and then the real nonce that will be used will be multiplied by the adaptor secret \(t\):

\(R = kT = ktG\)

Then the adaptor signature will be published as:

\(\sigma' = k^{-1}\left(\mathbb{H}(m) + R_{\mathrm{x}}x\right) \)

... which may look strange as here the RHS is identical to what we previously had for the *complete* signature \(\sigma\). The difference of course is that here, the terms \(k\) and \(R\) don't match up; \(R\) has private key \(kt\) not \(k\). And hence we can easily see that:

\(\sigma = t^{-1} \sigma'\)

*will* be a valid signature, whose nonce is \(kt\).

However, we do not operate in a world without adversaries, so to be sure of the statement "if I get given the discrete log of \(T\), I will be able to construct a fully valid \(\sigma\)", we need a proof of that claim. This is the key innovation, because this can be done *very* simply with a proof-of-discrete-log, or a "PoDLE" as was described in one of the first blog posts here. To prove that \(R'/G = R/T = k\), where we somewhat abuse / to mean "elliptic curve discrete log", you just create an AND of two \(\Sigma\)-protocols, using the same commitment (i.e., nonce), let's call it \(k_2\) and output a schnorr style response \(s = k_2 + ek\), where the hash e covers both points \(k_2 G\ ,\ k_2 T\) as has been explained in the just-mentioned PoDLE blog post and also in a bit more generality in the post on ring signatures.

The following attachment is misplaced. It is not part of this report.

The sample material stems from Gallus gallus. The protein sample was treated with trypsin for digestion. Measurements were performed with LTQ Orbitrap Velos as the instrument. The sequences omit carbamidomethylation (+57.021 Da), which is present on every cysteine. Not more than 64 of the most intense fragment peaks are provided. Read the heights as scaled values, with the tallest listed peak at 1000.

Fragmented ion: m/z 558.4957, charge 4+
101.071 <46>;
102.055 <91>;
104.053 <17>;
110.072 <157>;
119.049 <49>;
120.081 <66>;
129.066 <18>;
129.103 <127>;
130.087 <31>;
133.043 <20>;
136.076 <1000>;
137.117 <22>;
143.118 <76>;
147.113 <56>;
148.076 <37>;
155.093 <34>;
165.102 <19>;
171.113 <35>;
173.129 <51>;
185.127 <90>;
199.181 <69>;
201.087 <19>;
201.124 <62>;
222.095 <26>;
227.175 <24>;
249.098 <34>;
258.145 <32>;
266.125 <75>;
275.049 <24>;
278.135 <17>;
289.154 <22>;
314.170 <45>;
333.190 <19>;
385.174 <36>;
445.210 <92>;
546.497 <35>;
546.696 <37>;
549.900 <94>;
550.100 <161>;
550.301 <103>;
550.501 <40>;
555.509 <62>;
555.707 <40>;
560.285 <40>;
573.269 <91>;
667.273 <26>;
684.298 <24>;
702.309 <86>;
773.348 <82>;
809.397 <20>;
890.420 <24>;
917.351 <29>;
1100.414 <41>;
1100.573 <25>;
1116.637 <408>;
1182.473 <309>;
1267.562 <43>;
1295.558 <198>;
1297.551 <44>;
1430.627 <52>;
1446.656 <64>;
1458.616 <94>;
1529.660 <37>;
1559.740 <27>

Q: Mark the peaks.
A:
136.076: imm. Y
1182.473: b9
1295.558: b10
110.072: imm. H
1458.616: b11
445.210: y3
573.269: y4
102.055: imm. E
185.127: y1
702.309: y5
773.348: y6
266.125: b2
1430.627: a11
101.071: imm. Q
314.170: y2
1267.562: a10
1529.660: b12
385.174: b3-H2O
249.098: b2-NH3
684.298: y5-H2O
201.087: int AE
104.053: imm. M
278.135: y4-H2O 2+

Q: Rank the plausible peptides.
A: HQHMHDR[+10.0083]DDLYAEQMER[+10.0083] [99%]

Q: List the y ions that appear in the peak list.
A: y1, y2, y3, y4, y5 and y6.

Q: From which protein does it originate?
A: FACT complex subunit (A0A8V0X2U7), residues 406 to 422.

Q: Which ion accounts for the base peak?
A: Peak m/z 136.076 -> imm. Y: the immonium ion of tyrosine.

It's thus intuitive, though not entirely obvious, that an "adaptor signature" in this context is really a combination of the same idea as in Schnorr, but with additionally a PoDLE tacked-on:

Input:

an adaptor point \(T\), a message \(m\), a signing key \(x\)

Output:

adaptor signature \((\sigma', R, R')\), adaptor signature PoDLE: \((s, e)\)

Verification for non-owner of adaptor secret \(T\):